Category Archives: Zen Buddhism

It Can Be Done! The Great Middle Way

Abandon wrongdoing. It can be done. If there were no likelihood, I would not ask you to do it.

But since it is possible and brings about blessings and happiness, I do ask you to abandon wrongdoing.

Cultivate doing good. It can be done. If it brought deprivation and sorrow, I would not ask you to do it.

But since it brings blessings and happiness, I do ask you: Cultivate doing good.

—Buddha Shakyamuni, Angutara Nikaya

Source: It Can Be Done!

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Let´s not fool ourselves; The Great Middle Way

The Buddha gives this instruction in the Griha Vinaya (Rules for Householders, Dharmika Sutra, Kshudraka Agama):

Let him not destroy, or cause to be destroyed,
any life at all, or sanction the acts of those who do so.
Let him refrain even from hurting any creature,
both those that are strong and those that tremble in the world.

If we fail to understand the universality of this injunction, the Buddha clarifies (Kshudraka Agama):

Whether they be creatures of the land or air,
whoever harms here any living being,
who has no compassion for all that live,
let such a one be known as depraved.

And in the Anguttara Agama:

I am a friend of the footless,
I am a friend of all bipeds,
I am a friend of those with four feet,
I am a friend of the many-footed.

May all creatures, all breathing things,
all beings one and all, without exception,
experience good fortune only.
May they not fall into any harm.

Should we intend to skirt the First Precept by claiming innocence of the deed if others do the killing for us, He adds (Kshudraka Agama):

One should not kill any living being,
nor cause it to be killed,
nor should one incite any other to kill.
Do never injure any being,
whether strong or weak, in this entire universe!

Source: Let´s not fool ourselves

Tea . A Zen Story; rewritten by Nina

A Buddhist monk who studied and meditated on the teachings of Buddha for over a decade wanted to speak with an enlightened one who dwelled alone in a small temple high in the mountains. He prepared for his journey eager to hear his teaching. After 7 days of rigorous hiking he reached the temple.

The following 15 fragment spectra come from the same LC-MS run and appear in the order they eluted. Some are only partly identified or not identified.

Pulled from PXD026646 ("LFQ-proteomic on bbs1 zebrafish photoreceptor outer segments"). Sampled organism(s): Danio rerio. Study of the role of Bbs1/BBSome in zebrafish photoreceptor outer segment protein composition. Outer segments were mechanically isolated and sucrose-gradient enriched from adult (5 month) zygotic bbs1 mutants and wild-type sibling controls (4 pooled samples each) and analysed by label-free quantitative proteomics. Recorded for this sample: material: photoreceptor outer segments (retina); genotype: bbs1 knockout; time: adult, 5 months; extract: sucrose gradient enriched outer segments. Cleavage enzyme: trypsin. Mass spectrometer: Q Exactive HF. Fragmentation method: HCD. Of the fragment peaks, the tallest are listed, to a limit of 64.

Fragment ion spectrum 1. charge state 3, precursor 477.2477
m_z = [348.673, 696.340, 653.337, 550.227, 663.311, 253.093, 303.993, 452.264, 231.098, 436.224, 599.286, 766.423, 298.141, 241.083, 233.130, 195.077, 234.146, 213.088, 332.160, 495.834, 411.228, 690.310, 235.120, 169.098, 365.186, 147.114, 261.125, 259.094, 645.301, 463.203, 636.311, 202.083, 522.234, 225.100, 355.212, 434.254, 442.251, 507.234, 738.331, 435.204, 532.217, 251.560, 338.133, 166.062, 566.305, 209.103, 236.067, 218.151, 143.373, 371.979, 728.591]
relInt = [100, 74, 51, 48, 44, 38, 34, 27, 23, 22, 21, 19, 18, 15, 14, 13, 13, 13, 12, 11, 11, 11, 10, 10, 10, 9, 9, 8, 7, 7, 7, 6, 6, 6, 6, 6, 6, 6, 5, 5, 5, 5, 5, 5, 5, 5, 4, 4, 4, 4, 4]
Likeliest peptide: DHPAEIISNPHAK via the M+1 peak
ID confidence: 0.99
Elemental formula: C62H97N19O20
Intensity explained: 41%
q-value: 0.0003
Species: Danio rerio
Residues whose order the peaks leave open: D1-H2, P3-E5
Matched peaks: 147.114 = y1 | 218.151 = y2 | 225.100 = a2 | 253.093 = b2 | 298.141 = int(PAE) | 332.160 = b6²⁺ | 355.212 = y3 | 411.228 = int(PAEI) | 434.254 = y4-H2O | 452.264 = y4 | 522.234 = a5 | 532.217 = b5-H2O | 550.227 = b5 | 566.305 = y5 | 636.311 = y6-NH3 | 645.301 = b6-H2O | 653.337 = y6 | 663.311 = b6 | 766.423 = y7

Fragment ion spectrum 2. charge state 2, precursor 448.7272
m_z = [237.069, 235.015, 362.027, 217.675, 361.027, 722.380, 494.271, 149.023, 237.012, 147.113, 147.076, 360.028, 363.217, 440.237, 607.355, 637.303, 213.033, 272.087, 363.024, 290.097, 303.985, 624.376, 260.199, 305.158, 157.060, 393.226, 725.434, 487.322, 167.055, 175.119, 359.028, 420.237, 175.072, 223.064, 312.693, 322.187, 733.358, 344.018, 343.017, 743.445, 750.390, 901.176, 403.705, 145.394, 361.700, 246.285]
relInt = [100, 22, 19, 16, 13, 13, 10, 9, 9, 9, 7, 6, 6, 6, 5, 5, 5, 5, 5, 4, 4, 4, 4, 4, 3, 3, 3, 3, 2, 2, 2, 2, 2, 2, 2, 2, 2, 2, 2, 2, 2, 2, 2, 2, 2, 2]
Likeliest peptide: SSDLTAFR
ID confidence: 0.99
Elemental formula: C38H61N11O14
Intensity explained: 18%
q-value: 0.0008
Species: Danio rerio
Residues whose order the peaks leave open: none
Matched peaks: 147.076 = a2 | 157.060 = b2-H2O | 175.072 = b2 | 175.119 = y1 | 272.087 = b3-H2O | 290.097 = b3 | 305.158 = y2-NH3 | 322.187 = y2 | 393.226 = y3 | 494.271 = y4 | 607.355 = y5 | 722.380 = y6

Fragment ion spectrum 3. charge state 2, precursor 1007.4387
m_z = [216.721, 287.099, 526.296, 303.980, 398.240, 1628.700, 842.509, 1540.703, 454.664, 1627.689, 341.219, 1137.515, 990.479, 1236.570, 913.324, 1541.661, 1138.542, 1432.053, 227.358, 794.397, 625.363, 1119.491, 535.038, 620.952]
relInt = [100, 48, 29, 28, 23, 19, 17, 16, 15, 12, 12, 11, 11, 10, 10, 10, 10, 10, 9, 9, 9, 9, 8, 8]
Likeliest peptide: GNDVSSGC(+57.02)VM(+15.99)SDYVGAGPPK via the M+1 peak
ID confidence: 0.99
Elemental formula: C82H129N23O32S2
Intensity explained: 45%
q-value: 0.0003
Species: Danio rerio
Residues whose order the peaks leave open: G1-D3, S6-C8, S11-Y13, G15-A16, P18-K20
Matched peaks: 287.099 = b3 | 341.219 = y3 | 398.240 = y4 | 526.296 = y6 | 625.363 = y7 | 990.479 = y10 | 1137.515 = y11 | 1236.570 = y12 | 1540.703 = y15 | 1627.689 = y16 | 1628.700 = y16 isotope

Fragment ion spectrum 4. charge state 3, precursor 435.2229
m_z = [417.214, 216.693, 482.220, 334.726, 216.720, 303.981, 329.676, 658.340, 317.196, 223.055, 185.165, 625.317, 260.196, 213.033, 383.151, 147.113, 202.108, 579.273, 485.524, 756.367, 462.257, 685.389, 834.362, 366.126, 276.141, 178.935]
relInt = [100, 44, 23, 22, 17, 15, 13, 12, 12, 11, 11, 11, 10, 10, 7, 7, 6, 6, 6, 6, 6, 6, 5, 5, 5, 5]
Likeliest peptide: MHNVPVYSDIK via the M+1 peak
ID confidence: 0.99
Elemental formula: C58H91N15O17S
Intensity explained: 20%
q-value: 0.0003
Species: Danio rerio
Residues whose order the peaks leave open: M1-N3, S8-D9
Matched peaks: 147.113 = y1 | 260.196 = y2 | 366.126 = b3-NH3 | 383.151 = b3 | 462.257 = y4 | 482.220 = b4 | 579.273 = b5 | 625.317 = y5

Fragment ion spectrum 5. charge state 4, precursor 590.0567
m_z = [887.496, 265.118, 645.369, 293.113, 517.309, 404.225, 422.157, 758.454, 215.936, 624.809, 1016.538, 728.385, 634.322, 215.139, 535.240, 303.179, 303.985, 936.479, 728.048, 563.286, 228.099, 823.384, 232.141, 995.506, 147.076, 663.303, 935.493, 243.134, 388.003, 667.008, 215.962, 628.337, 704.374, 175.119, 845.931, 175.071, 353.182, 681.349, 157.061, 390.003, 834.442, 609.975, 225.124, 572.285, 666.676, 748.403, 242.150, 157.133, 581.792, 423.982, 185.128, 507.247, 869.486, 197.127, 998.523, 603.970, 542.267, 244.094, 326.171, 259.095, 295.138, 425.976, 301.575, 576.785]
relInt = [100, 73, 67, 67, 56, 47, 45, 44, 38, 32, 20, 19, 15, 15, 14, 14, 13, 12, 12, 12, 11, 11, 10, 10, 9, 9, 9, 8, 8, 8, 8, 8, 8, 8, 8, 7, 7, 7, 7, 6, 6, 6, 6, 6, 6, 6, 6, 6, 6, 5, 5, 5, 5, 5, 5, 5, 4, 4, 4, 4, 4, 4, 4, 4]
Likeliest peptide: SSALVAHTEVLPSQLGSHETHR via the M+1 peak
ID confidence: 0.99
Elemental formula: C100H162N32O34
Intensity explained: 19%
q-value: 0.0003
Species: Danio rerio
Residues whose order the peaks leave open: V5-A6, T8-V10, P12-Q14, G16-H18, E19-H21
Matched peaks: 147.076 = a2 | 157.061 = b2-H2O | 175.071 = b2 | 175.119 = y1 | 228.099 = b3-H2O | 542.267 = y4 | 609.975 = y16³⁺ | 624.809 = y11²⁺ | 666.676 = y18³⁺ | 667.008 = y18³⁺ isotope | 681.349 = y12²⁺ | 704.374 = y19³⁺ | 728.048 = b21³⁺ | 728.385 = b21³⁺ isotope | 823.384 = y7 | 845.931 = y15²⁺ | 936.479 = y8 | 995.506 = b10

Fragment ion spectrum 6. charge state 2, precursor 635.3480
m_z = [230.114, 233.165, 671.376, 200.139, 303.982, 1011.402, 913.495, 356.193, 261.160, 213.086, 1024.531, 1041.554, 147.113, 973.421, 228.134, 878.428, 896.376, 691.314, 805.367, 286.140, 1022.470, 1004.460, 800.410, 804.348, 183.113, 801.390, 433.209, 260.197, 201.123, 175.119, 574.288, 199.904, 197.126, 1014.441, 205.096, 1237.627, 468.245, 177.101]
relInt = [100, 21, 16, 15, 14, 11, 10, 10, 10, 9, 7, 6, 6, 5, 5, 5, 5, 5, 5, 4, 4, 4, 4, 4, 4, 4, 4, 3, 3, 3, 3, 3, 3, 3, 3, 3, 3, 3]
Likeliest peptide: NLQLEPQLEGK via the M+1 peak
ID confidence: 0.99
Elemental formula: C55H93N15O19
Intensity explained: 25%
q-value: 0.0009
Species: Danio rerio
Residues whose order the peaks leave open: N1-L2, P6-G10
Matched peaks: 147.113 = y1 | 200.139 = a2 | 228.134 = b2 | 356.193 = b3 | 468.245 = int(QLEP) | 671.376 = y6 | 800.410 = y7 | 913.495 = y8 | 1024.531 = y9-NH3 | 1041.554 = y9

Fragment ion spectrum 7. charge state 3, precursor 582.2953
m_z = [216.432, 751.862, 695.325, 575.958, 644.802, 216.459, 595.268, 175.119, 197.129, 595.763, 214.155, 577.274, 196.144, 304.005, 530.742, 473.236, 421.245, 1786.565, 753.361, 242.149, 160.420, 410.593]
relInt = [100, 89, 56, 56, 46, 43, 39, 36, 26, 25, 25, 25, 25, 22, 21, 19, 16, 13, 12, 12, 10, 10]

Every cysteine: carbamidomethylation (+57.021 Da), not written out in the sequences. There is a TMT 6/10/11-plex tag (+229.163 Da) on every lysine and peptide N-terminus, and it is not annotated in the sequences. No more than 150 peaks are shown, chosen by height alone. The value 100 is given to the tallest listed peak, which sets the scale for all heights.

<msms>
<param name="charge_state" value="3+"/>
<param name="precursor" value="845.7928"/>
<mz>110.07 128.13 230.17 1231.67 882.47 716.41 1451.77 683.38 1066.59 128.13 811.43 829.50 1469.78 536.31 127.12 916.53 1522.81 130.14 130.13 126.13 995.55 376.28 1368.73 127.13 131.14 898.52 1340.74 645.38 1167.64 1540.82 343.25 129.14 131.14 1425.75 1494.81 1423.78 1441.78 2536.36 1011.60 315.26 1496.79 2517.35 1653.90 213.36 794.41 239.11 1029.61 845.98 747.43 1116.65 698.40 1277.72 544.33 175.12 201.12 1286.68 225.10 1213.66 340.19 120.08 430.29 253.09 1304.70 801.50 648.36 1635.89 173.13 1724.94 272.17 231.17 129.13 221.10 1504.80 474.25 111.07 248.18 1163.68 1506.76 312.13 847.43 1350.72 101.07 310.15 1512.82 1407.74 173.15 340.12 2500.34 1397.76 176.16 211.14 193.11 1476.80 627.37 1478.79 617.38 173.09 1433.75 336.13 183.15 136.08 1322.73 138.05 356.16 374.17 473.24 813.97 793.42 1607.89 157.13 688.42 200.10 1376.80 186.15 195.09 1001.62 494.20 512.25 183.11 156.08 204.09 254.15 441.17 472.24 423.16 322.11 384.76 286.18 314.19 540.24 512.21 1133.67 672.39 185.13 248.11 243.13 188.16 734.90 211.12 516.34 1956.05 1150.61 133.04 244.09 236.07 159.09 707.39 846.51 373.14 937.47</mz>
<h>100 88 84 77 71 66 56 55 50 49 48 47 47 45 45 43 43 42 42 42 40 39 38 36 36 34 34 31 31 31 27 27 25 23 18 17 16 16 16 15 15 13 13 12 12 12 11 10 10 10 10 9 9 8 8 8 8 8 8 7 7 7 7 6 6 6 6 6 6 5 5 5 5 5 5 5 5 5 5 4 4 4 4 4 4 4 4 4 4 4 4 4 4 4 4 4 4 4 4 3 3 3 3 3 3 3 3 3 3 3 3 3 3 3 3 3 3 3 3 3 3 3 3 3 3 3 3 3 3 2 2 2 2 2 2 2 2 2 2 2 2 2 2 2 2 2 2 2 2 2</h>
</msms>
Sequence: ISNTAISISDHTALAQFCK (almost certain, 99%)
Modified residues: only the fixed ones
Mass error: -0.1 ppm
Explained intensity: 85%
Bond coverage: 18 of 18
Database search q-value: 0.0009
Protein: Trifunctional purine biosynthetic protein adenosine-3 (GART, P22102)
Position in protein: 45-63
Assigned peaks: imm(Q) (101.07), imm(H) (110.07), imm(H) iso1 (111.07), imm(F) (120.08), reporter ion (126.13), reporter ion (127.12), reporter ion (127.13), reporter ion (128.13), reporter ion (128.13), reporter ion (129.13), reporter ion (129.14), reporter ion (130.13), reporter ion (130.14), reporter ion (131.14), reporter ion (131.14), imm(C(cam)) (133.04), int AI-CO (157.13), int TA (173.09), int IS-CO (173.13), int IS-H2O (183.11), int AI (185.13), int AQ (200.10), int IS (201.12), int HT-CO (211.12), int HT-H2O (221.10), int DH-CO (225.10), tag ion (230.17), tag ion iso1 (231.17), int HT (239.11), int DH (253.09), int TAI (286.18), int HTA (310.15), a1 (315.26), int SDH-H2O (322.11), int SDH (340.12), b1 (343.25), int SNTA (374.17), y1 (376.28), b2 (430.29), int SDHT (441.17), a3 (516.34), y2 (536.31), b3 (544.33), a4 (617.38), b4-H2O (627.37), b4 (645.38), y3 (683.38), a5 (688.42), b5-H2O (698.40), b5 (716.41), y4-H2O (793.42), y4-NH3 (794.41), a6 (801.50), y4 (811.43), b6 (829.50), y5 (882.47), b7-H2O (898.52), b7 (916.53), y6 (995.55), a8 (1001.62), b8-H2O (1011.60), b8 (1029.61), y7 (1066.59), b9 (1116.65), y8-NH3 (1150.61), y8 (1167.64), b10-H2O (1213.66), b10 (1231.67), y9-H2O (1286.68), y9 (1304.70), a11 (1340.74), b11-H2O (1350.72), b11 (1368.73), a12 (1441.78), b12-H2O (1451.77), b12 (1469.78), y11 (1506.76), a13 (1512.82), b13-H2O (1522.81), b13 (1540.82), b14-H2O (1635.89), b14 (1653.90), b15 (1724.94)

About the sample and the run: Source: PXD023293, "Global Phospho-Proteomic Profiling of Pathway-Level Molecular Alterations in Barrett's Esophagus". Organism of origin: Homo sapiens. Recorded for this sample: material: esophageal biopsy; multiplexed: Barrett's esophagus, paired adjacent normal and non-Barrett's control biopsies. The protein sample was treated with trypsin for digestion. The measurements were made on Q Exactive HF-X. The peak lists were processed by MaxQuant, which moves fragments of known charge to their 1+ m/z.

The master greeted him and welcomed him inside. The master put some tea on to boil and they sat in silence. The monk became very eager and unsettled in not hearing his teaching. The master poured the tea and sat with the monk. The monk didn’t drink his tea and began questioning his master of Buddha.

The master replied.. “You have studied Buddhism for 20 years and can not simply enjoy this cup of tea?” The monk wept…. as another step to enlightenment lay under his feet….

Nina

Source: Tea . A Zen Story; rewritten by – Nina

Projections via GreatMiddleWay

Consciousness (mind and mentation) is “the stuff” what we mistake to be subject and object, me and mine, us and things. There is no substantial me, mine, us, things, but only internal representations in our experience.

When you see a movie, the actors and the scenery are not there in the theater. They are images on film, projected on a screen. These images look like various persons and things, but they are all “made” of the same stuff: light and shadow.

In the same way, our every experience is only in and of consciousness, taking the form of (transforming into) subject and object, self and beings, phenomena and their characteristics. Our experience is never extra-mental. It is always internal.

Source: Projections